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Meeting the needs of every customer

On Second Thought

When the Americans with Disabilities Act was signed into law on July 26, 1990, many business owners bemoaned what they saw as an unnecessary and costly intrusion into the business of business. Restructuring jobs, altering the layout of work stations or modifying equipment would prove costly, and quite possibly, affect the bottom line.#

Some restaurant, hotel, grocery store and retail store owners, in particular, resented being required to provide wheelchair ramps, accessible bathrooms and menus in braille. Most did not print menus in braille and large print, preferring instead to save money by having staff read a list of available selections to visually impaired customers, an option that is acceptable under ADA guidelines. The law specified that for existing structures, barriers to services must be removed if readily achievable. Ramps cost money, as do handicap accessible bathrooms, so many business owners did the absolute minimum in order to comply with the new law.

Those business owners who resisted ADA were right. Adding ramps, accessible bathrooms and braille/large print menus does have an impact on the bottom line. Unfortunately, for those who don’t make the effort to accommodate the more than one-half million Mississippians with disabilities, the result is less profit.

Mississippi’s blind community is an excellent example of a profitable market targeted by a few progressive and highly successful restaurateurs. Discussions with a few of the estimated 10,000 visually impaired citizens of our state living in places like Tupelo, Hattiesburg, Hazelhurst, Meridian, Biloxi and in metro Jackson produced some interesting findings. Most of those contacted prefer to eat at the following restaurants: Applebee’s, Copeland’s, Cotton District Grill (Starkville), Cracker Barrel, Fenian’s, Harvey’s (Tupelo), Keifer’s, McDonald’s, Red Lobster and Ruby Tuesday’s. What do these restaurants have in common? They go the extra mile, approximately $10 per menu, to offer braille to their customers. According to those in the blind community I spoke with, sometimes it is just nice to sit and read a menu.

When a new restaurant that offers braille menus opens in Mississippi the word spreads rapidly among the blind community. When Copeland’s opened in Jackson last year, stocked with a whopping five braille menus, the Mississippi Council of the Blind reported the event in its statewide newsletter. Is it a coincidence that McDonalds, one of Americas most successful restaurants, was one of the first to offer braille and large type menus?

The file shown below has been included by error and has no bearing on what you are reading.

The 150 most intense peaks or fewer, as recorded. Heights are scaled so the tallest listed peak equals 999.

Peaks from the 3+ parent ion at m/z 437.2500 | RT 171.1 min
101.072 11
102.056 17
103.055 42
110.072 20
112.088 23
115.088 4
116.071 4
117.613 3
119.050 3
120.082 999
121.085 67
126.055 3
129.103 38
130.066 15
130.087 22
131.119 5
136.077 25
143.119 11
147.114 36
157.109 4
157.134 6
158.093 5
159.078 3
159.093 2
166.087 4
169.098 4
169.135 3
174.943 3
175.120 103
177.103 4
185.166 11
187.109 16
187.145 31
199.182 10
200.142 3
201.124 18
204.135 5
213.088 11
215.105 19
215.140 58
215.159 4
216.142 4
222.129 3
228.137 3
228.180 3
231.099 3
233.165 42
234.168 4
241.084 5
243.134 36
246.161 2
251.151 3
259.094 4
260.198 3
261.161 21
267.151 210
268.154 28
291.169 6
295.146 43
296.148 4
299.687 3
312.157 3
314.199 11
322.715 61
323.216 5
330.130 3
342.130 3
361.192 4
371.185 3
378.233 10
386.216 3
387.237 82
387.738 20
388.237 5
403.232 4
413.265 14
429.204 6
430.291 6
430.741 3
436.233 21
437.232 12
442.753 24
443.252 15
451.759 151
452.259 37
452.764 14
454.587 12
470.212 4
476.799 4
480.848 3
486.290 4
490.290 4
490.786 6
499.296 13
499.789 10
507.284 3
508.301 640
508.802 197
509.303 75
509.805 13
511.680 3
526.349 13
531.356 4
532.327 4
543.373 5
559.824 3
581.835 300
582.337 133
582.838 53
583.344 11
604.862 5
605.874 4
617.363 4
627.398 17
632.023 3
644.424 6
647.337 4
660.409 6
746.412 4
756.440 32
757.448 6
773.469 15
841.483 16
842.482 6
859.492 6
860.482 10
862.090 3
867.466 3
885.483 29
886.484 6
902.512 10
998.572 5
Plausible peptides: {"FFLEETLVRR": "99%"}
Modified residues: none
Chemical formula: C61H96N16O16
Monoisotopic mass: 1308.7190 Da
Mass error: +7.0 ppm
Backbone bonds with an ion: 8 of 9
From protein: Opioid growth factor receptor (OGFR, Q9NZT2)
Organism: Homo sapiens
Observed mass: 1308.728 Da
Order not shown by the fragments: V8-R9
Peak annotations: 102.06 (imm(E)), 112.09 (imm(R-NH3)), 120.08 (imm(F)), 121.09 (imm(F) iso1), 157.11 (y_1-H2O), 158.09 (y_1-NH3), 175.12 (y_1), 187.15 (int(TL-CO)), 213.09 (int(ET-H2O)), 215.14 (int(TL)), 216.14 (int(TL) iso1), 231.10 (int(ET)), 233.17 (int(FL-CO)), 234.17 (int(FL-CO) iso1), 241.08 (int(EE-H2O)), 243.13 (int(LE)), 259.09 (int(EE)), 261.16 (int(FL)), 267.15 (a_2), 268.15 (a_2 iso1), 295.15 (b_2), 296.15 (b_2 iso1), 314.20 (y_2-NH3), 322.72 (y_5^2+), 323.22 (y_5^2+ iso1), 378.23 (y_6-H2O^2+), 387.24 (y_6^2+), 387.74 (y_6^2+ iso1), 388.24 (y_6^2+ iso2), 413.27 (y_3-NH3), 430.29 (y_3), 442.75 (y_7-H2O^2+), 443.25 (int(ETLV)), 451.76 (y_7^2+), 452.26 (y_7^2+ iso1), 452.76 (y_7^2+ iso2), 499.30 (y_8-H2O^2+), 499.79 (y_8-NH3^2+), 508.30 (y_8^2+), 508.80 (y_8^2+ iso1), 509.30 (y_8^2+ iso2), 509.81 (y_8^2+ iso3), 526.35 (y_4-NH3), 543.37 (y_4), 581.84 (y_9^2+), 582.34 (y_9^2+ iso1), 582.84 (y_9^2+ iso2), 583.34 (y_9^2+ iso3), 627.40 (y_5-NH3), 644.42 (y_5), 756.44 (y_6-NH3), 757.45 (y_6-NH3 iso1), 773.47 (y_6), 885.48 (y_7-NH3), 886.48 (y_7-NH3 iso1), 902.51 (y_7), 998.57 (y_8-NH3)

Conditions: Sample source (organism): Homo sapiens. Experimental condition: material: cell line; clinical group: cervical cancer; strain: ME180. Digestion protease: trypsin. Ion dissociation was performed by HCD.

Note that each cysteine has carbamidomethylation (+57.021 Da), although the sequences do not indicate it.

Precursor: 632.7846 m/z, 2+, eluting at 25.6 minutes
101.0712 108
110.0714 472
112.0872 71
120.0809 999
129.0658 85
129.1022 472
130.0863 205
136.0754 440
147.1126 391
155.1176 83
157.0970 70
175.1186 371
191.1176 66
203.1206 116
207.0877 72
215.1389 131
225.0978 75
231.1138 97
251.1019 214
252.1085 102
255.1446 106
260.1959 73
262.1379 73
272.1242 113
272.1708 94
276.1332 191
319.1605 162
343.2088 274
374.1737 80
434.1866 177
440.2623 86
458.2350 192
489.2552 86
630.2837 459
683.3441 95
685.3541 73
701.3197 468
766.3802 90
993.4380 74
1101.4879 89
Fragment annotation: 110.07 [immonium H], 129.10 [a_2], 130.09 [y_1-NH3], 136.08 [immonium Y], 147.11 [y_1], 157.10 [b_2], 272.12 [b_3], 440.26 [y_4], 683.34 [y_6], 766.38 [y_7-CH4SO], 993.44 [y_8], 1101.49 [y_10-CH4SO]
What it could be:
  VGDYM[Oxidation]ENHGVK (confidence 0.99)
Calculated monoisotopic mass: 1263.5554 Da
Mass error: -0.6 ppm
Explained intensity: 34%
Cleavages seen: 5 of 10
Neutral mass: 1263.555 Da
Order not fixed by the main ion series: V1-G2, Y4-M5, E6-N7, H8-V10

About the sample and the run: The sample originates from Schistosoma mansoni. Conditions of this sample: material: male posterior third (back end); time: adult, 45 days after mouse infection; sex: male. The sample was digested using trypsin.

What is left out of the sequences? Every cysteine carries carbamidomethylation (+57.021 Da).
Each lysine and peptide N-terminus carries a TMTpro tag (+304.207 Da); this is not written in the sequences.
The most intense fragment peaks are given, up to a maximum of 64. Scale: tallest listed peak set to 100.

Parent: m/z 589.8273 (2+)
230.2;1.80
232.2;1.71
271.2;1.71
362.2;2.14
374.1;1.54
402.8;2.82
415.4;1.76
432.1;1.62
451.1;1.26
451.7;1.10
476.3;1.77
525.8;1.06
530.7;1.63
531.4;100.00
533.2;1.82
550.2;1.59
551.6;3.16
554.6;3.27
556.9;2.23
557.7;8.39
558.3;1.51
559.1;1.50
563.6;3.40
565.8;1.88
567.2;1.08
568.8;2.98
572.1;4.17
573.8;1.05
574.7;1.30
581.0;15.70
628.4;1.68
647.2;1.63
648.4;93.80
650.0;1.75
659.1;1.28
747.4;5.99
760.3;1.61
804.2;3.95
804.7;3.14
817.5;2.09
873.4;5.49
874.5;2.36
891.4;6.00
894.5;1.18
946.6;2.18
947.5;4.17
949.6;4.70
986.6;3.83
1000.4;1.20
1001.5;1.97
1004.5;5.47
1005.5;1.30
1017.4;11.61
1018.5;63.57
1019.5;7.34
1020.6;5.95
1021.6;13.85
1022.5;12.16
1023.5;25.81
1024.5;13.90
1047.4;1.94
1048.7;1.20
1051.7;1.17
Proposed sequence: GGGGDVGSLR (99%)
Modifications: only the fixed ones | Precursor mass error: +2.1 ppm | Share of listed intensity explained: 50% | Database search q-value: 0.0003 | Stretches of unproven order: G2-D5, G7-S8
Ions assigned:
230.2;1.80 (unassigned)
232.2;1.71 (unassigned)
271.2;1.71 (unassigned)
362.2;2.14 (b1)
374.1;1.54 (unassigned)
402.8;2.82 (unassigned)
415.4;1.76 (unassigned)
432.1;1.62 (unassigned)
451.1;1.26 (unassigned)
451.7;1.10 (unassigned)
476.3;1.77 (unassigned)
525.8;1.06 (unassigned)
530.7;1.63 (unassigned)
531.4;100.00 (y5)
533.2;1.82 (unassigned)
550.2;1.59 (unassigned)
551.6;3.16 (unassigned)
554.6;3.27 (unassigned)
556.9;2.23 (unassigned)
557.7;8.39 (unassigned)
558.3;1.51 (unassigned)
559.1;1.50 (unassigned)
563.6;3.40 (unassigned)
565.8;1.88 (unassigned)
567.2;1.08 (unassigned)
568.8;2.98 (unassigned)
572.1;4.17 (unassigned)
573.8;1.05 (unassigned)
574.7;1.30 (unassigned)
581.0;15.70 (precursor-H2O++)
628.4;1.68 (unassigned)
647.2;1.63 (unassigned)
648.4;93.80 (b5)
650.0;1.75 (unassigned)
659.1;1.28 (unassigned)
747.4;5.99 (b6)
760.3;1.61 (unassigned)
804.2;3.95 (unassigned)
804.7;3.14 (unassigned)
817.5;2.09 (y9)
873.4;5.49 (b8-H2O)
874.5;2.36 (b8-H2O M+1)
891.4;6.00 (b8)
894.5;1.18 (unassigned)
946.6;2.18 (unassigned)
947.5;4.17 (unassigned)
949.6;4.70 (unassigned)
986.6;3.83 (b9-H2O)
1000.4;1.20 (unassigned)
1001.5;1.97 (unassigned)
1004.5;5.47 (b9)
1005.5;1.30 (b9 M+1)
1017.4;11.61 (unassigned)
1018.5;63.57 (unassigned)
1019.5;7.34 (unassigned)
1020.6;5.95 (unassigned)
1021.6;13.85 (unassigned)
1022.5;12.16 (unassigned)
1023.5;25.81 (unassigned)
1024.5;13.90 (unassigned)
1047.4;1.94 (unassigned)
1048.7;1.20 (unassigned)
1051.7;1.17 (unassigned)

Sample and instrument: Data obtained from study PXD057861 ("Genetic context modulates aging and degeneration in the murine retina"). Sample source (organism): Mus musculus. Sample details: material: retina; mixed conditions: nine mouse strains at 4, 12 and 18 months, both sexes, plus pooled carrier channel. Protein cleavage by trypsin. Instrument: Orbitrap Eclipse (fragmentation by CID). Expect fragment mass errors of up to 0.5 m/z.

In our state, when you factor in a 2.5-person family unit, approximately 25,000 Mississippians are likely to dine with someone who is visually impaired on any given day. Mississippians in wheelchairs don’t dine alone either and most of them will be happy to tell you where they never eat. Would you eat at a restaurant with bathrooms that you can not use? Of course not.

Still not convinced.

A recent lunch appointment with a blind associate was quite an educational experience for me. We went to a restaurant in Jackson, one of my favorites, despite her vocal protest. When we got to the counter, there were no braille menus. The place was so noisy that she had difficulty hearing the server, who had to repeat herself several times, while reading the menu. Customers in other lines were also ordering, which just made the entire exercise more confusing. I will not suggest that we dine there again, despite the fact that it is my favorite restaurant. The experience was obviously frustrating for her, resulting in a less than pleasant dining experience for all of us.

Braille and large print menus are so inexpensive that I can’t imagine why any business owner wouldn’t want them. There are a number of resources that provide transcription services. The National Federation of the Blind, (301) 659-9314 and the National Braille Press, (617) 266-6160, have free public service brochures describing many of these resources. Locally braille/large print transcription is done by the Jackson Chapter of the Mississippi Council of the Blind, 1-888-346-5622 or (601) 371-0603.

More than one-half million Mississippians live with some form of disability. For those businesses in our state that are not accessible, that is a large number of customers who shop and dine elsewhere.

Can your business afford to lose customers because your bathrooms are not accessible, you don’t have a telecommunication devices for deaf customers or braille menus? You may be losing customers every day and not even realize it. Contact the Mississippi Coalition for Citizens with Disabilities (601) 969-0601 if you have questions about the accessibility of your business.

Donald Simmons Jr., an award-winning writer and lecturer, received his Ph.D. at the University of Denver. His column appears regularly in the Mississippi Business Journal.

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